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ZURICH (Reuters) -Credit Suisse on Thursday posted a 78% fall in second-quarter net profit, as a steep drop in its investment banking revenues sharpened the blow from recent Archegos and Greensill scandals.
Net profit of 253 million Swiss francs ($278.45 million) missed average forecasts for 334 million Swiss francs in the bank's own poll of 18 analysts.
Meanwhile, it unveiled its findings from an investigation into the Archegos matter.
"Credit Suisse delivered resilient underlying second quarter results and strong capital ratios as we are benefiting from having taken decisive actions to address the challenges raised by the Archegos and Supply Chain Finance Funds matters. We take these two events very seriously and we are determined to learn all the right lessons," Chief Executive Thomas Gottstein said in a statement.
Analysts had expected a nearly $600 million hole caused by more losses at stricken fund Archegos and further weakness in the bank's trading and advisory businesses to bring second-quarter net profit down to a quarter of its value a year ago.
Excluding Archegos and other significant items, Credit Suisse said pre-tax income would have dropped 11%.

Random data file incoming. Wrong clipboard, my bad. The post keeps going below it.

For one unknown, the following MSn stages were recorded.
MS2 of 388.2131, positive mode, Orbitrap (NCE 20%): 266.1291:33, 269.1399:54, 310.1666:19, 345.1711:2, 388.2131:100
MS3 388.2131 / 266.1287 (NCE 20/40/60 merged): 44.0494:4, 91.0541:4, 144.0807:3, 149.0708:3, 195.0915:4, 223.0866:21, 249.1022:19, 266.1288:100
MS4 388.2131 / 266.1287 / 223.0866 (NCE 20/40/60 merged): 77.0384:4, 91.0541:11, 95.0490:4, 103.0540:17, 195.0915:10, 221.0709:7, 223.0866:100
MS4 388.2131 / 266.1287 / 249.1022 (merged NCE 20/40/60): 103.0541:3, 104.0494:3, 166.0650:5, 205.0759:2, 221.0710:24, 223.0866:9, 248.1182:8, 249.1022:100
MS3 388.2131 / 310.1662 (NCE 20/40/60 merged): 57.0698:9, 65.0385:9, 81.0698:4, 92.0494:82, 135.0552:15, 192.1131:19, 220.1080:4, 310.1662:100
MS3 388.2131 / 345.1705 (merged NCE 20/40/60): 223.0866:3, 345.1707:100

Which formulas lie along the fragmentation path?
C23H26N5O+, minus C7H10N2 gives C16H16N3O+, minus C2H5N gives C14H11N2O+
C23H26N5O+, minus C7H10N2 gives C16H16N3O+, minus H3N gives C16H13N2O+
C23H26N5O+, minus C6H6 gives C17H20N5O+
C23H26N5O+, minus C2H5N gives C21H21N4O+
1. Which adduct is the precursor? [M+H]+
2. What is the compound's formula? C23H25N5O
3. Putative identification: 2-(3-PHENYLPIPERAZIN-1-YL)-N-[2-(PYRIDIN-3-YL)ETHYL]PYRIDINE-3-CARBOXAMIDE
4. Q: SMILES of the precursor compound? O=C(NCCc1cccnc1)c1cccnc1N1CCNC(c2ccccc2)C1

Switzerland's second-biggest bank has been reeling from the aftermath of twin shocks unleashed in March, when its prime brokerage business lost more than any other competitor from the collapse of family office Archegos, and as its asset management division scrambled to return some $10 billion of client investments linked to insolvent supply chain finance firm Greensill.
In a 165-page review, law firm Paul Weiss, Rifkind, Wharton & Garrisson gave a damning assessment of the bank's risk management practices in its prime services unit and broader investment bank, though it did add there was no evidence of fraudulent or illegal activity.
"The Archegos matter directly calls into question the competence of the business and risk personnel who had all the information necessary to appreciate the magnitude and urgency of the Archegos risks, but failed at multiple junctures to take decisive and urgent action to address them," the report.
($1 = 0.9086 Swiss francs)
(Reporting by Brenna Hughes Neghaiwi, editing by Kirsti Knolle and Michael Shields)